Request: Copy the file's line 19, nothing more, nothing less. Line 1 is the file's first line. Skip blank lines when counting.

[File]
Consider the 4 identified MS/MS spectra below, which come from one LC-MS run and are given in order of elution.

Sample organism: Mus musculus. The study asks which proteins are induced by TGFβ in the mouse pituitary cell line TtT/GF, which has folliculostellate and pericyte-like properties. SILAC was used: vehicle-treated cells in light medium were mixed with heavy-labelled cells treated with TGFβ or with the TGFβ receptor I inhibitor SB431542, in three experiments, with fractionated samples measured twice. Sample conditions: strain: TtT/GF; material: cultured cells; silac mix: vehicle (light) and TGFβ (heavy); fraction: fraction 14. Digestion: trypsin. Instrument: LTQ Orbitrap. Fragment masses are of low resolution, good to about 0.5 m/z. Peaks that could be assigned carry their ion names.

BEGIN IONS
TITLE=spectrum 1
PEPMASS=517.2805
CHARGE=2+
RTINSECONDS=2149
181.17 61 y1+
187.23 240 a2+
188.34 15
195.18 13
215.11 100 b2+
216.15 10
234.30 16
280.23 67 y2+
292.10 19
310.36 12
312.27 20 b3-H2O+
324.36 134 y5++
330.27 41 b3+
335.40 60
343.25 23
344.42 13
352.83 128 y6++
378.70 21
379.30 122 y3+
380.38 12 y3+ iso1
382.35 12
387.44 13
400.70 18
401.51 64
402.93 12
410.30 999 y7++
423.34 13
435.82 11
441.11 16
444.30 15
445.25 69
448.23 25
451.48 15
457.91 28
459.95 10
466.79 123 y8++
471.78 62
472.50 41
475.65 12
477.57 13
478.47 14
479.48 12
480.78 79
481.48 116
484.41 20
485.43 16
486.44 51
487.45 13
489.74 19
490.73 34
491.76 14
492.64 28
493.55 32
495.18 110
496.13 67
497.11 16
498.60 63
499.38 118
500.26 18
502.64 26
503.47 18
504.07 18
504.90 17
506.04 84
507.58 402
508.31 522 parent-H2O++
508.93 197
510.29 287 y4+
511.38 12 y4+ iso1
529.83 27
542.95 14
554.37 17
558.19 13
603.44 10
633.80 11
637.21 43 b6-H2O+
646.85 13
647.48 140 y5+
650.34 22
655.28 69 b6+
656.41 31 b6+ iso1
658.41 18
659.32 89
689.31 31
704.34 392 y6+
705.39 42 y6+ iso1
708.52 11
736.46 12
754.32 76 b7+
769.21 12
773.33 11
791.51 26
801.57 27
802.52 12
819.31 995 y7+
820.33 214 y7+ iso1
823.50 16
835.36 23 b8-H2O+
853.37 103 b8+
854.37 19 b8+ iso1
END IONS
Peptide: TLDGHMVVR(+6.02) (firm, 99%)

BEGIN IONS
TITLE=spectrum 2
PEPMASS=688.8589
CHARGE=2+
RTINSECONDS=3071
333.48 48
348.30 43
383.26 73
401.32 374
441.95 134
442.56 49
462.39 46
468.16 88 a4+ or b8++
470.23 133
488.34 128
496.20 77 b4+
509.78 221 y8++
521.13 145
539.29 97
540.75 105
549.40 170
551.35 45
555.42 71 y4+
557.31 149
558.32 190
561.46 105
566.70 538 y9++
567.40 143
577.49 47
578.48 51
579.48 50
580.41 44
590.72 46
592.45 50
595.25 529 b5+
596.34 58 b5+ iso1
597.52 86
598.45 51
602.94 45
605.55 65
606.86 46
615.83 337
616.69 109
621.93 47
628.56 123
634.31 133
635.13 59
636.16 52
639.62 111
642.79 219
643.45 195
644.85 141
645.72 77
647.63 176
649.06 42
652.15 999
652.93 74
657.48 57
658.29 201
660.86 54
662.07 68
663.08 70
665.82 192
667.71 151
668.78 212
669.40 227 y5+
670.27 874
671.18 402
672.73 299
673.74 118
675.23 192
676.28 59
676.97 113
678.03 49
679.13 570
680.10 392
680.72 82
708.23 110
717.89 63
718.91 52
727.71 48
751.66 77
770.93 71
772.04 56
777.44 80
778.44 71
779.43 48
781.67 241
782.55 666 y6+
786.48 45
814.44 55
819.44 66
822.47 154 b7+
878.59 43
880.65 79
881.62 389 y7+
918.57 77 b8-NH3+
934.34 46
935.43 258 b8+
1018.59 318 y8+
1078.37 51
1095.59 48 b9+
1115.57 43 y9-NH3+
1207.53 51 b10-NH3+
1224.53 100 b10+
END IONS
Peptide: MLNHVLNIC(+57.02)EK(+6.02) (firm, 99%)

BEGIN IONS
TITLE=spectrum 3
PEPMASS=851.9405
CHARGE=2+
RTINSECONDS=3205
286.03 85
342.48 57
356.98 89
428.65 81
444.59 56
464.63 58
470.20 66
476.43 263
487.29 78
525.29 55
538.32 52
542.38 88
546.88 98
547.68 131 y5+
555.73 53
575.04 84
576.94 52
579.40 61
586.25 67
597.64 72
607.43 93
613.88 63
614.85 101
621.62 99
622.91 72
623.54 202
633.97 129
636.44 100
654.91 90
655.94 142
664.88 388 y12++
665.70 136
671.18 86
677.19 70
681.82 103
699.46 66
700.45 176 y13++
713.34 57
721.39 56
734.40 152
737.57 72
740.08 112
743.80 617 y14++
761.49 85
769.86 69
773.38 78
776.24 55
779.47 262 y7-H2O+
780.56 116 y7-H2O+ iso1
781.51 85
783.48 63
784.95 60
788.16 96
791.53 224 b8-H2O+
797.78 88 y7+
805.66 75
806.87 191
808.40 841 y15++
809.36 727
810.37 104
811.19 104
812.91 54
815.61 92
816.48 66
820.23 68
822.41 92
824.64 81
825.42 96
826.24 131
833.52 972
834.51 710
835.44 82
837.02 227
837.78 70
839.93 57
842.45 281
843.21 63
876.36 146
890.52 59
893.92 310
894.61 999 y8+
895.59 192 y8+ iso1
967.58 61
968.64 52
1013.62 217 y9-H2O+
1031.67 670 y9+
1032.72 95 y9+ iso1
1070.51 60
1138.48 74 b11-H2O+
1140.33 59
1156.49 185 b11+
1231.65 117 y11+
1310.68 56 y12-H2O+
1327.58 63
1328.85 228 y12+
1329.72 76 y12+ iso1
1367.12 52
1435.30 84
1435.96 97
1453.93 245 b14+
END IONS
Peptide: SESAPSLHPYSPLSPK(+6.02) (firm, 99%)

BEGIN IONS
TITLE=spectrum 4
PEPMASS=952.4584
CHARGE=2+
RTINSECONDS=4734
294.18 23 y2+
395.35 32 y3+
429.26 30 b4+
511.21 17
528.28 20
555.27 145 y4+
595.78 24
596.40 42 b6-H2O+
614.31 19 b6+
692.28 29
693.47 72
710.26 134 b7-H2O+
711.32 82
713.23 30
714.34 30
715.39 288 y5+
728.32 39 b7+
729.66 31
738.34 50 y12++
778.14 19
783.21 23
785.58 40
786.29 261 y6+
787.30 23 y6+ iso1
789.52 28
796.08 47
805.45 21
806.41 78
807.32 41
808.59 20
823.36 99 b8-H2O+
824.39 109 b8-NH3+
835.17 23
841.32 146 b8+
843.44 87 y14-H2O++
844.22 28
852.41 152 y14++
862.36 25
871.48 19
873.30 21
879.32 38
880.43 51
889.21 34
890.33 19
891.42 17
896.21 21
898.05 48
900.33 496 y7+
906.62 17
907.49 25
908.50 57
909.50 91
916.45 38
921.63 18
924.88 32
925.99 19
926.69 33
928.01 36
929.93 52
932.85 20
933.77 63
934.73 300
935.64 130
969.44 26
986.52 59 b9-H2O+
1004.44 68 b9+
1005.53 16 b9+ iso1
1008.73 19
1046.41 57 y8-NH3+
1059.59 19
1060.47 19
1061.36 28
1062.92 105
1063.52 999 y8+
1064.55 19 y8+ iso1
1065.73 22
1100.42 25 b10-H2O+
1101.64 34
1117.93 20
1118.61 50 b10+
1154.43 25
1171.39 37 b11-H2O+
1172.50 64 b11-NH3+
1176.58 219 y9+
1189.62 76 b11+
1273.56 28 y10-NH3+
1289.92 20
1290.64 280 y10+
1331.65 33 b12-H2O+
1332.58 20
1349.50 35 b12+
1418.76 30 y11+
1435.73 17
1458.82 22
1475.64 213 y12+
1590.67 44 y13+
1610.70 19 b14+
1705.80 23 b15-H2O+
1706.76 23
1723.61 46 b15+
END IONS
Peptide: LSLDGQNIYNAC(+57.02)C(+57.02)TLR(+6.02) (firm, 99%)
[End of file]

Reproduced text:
324.36 134 y5++